Tuesday, February 28, 2012

Cardinals countersinging in February

Walking along the back of the berm today I came across this cardinal perched on a cedar hedge along the fence. He was busily chirping away in counter point to another cardinal somewhere behind me. I hadn't recognized his song initially because it was just a modest chirp echoing the other cardinal not a lusty multi-syllable song like I am used to in the spring time. So I checked the internet about the significance of cardinal songs and came across an extract from Gary Ritchison's book on the Northern Cardinal that might explain something of their behaviour.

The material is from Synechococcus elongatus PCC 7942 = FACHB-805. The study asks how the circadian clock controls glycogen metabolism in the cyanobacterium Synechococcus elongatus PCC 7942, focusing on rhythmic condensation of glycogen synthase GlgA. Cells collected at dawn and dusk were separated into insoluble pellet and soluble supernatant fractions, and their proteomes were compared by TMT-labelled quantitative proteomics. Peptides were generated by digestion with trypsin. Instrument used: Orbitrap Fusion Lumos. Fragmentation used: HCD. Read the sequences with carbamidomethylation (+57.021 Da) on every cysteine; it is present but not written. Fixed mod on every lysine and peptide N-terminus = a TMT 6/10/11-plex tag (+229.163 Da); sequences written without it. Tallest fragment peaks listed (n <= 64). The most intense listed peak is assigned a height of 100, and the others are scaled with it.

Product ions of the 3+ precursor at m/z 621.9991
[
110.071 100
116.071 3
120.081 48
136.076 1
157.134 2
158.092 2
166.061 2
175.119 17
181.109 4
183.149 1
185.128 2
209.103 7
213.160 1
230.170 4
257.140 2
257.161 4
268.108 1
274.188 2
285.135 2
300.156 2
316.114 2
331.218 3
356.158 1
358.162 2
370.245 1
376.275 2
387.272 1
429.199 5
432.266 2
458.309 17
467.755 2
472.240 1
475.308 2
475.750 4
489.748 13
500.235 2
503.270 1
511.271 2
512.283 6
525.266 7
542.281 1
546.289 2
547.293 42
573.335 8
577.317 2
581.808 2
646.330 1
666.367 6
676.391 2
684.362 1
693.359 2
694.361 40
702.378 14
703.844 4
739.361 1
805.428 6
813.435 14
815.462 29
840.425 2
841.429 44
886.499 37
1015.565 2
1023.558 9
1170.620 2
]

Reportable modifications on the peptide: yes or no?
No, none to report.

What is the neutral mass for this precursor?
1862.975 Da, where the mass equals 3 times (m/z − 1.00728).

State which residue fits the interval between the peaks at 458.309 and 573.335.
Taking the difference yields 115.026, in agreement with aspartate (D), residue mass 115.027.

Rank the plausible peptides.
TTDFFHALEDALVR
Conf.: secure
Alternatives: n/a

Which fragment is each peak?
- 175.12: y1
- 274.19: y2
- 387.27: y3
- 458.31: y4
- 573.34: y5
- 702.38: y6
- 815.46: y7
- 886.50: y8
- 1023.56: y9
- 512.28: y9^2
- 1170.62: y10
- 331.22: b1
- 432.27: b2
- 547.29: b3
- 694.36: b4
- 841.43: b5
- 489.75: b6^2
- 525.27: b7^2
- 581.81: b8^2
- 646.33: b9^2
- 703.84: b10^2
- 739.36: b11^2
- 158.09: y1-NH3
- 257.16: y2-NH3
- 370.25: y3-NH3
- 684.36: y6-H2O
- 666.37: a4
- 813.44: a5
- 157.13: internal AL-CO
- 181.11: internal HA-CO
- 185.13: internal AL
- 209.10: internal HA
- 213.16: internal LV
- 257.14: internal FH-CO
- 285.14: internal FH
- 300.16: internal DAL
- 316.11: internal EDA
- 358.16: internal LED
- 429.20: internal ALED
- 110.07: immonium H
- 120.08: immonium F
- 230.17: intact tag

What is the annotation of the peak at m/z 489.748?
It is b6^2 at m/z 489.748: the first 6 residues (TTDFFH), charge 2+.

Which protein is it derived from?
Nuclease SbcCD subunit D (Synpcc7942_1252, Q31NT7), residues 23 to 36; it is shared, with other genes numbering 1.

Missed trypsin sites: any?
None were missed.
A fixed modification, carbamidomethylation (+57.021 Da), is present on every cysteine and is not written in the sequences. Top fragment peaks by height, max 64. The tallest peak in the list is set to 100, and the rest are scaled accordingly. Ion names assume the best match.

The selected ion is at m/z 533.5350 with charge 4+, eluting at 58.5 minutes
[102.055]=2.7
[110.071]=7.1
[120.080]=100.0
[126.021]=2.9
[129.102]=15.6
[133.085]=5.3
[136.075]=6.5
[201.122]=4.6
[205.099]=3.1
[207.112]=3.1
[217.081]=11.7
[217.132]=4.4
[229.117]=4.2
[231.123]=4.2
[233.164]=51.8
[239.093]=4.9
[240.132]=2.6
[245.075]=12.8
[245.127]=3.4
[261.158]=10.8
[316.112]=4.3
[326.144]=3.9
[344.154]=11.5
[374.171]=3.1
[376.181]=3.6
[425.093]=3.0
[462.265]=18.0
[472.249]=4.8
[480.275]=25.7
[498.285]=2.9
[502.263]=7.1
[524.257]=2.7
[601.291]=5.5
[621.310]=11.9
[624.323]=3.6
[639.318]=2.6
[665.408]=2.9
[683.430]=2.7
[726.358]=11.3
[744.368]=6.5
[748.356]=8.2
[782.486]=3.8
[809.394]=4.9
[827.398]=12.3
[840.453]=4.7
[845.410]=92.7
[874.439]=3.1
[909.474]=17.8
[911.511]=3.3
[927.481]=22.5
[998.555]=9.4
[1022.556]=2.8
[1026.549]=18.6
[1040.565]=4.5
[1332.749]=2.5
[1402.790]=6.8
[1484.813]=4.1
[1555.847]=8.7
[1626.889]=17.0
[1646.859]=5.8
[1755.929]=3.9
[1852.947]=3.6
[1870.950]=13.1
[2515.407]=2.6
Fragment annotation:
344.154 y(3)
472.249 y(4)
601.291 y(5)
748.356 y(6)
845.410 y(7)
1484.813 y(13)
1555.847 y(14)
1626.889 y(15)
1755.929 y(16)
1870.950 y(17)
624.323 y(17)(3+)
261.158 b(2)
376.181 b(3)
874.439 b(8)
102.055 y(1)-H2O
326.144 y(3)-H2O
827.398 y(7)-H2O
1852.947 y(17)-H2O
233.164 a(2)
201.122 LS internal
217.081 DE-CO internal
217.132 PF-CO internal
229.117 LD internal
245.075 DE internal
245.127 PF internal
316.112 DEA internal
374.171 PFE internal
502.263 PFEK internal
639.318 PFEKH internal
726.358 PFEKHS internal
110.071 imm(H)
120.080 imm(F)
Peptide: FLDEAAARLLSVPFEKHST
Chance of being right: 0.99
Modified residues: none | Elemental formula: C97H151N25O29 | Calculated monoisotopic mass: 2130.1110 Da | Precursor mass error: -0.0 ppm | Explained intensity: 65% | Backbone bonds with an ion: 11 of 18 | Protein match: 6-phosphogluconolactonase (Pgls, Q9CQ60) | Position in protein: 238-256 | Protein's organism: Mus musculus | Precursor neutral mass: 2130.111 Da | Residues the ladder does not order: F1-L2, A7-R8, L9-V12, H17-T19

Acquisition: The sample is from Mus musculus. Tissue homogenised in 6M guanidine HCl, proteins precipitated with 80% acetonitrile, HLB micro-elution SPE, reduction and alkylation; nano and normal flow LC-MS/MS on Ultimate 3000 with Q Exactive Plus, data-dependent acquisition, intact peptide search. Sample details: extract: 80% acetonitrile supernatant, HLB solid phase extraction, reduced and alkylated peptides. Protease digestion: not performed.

According to Ritchison in January and February young males will practice parts of songs that they hear from other male cardinals. They perch lower to the ground in bushes and don't sing too loudly while practicing. This behaviour is called subsong. As the days get longer the birds will have perfected their song and then they go up to the highest perches and sing loudly their repertoire. When they hear another cardinal they respond by countersinging where the two cardinals take turns singing their songs. Sometimes a cardinal matches the song of the other cardinal, perhaps to tell him that his response is directed at that cardinal in particular. I wonder if there is a bit of competition to it where the cardinal that can first learn the other cardinal's song "wins". It sounds plausible and would explain why cardinals produce such elaborate songs and why there tends to be regional dialects. According to Ritchison, cardinal songs have regional dialects where birds of the same region have similar repetoires but the further away two bird's home territories are the less their repetoires will overlap. (Link to The Northern Cardinal by Gary Ritchison)